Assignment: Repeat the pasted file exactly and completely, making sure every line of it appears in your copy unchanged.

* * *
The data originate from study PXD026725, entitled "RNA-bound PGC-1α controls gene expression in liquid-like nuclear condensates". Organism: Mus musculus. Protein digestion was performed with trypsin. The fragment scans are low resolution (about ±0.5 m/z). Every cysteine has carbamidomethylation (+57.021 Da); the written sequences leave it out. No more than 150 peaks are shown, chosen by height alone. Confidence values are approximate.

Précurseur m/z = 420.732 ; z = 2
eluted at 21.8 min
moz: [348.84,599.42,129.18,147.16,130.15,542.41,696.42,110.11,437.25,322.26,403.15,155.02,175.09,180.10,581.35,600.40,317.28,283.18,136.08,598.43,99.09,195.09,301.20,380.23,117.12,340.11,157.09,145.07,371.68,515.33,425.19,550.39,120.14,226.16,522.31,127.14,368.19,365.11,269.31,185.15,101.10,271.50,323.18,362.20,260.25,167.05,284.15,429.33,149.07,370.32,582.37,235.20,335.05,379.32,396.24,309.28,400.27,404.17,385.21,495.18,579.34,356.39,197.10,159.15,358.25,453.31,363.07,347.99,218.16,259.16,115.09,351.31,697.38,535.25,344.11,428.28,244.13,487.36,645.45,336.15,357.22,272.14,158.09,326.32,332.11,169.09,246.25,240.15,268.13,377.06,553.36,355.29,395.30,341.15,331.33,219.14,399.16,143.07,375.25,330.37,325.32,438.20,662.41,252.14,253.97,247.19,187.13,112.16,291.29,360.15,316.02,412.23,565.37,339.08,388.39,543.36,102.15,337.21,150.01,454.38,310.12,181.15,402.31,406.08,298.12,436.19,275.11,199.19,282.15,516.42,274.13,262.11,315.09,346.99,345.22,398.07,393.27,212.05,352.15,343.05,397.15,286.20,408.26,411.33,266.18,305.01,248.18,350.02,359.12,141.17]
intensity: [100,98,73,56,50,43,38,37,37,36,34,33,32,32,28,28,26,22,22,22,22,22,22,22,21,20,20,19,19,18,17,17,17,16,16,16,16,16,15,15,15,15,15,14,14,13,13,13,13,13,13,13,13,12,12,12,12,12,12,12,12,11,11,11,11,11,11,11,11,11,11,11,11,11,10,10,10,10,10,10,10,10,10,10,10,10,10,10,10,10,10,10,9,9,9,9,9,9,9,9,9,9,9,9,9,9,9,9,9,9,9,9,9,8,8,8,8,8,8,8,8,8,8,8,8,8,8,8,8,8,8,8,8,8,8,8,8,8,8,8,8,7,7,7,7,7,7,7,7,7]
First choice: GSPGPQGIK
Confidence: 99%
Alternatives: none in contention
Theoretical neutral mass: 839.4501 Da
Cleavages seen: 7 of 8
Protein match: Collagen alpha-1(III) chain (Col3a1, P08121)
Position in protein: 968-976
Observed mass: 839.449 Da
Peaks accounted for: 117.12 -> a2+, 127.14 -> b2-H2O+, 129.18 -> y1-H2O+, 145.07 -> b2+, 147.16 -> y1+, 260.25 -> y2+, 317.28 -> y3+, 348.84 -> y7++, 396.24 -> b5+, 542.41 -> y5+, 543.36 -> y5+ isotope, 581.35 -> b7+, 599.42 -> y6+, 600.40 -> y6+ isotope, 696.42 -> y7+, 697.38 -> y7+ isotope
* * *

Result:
The data originate from study PXD026725, entitled "RNA-bound PGC-1α controls gene expression in liquid-like nuclear condensates". Organism: Mus musculus. Protein digestion was performed with trypsin. The fragment scans are low resolution (about ±0.5 m/z). Every cysteine has carbamidomethylation (+57.021 Da); the written sequences leave it out. No more than 150 peaks are shown, chosen by height alone. Confidence values are approximate.

Précurseur m/z = 420.732 ; z = 2
eluted at 21.8 min
moz: [348.84,599.42,129.18,147.16,130.15,542.41,696.42,110.11,437.25,322.26,403.15,155.02,175.09,180.10,581.35,600.40,317.28,283.18,136.08,598.43,99.09,195.09,301.20,380.23,117.12,340.11,157.09,145.07,371.68,515.33,425.19,550.39,120.14,226.16,522.31,127.14,368.19,365.11,269.31,185.15,101.10,271.50,323.18,362.20,260.25,167.05,284.15,429.33,149.07,370.32,582.37,235.20,335.05,379.32,396.24,309.28,400.27,404.17,385.21,495.18,579.34,356.39,197.10,159.15,358.25,453.31,363.07,347.99,218.16,259.16,115.09,351.31,697.38,535.25,344.11,428.28,244.13,487.36,645.45,336.15,357.22,272.14,158.09,326.32,332.11,169.09,246.25,240.15,268.13,377.06,553.36,355.29,395.30,341.15,331.33,219.14,399.16,143.07,375.25,330.37,325.32,438.20,662.41,252.14,253.97,247.19,187.13,112.16,291.29,360.15,316.02,412.23,565.37,339.08,388.39,543.36,102.15,337.21,150.01,454.38,310.12,181.15,402.31,406.08,298.12,436.19,275.11,199.19,282.15,516.42,274.13,262.11,315.09,346.99,345.22,398.07,393.27,212.05,352.15,343.05,397.15,286.20,408.26,411.33,266.18,305.01,248.18,350.02,359.12,141.17]
intensity: [100,98,73,56,50,43,38,37,37,36,34,33,32,32,28,28,26,22,22,22,22,22,22,22,21,20,20,19,19,18,17,17,17,16,16,16,16,16,15,15,15,15,15,14,14,13,13,13,13,13,13,13,13,12,12,12,12,12,12,12,12,11,11,11,11,11,11,11,11,11,11,11,11,11,10,10,10,10,10,10,10,10,10,10,10,10,10,10,10,10,10,10,9,9,9,9,9,9,9,9,9,9,9,9,9,9,9,9,9,9,9,9,9,8,8,8,8,8,8,8,8,8,8,8,8,8,8,8,8,8,8,8,8,8,8,8,8,8,8,8,8,7,7,7,7,7,7,7,7,7]
First choice: GSPGPQGIK
Confidence: 99%
Alternatives: none in contention
Theoretical neutral mass: 839.4501 Da
Cleavages seen: 7 of 8
Protein match: Collagen alpha-1(III) chain (Col3a1, P08121)
Position in protein: 968-976
Observed mass: 839.449 Da
Peaks accounted for: 117.12 -> a2+, 127.14 -> b2-H2O+, 129.18 -> y1-H2O+, 145.07 -> b2+, 147.16 -> y1+, 260.25 -> y2+, 317.28 -> y3+, 348.84 -> y7++, 396.24 -> b5+, 542.41 -> y5+, 543.36 -> y5+ isotope, 581.35 -> b7+, 599.42 -> y6+, 600.40 -> y6+ isotope, 696.42 -> y7+, 697.38 -> y7+ isotope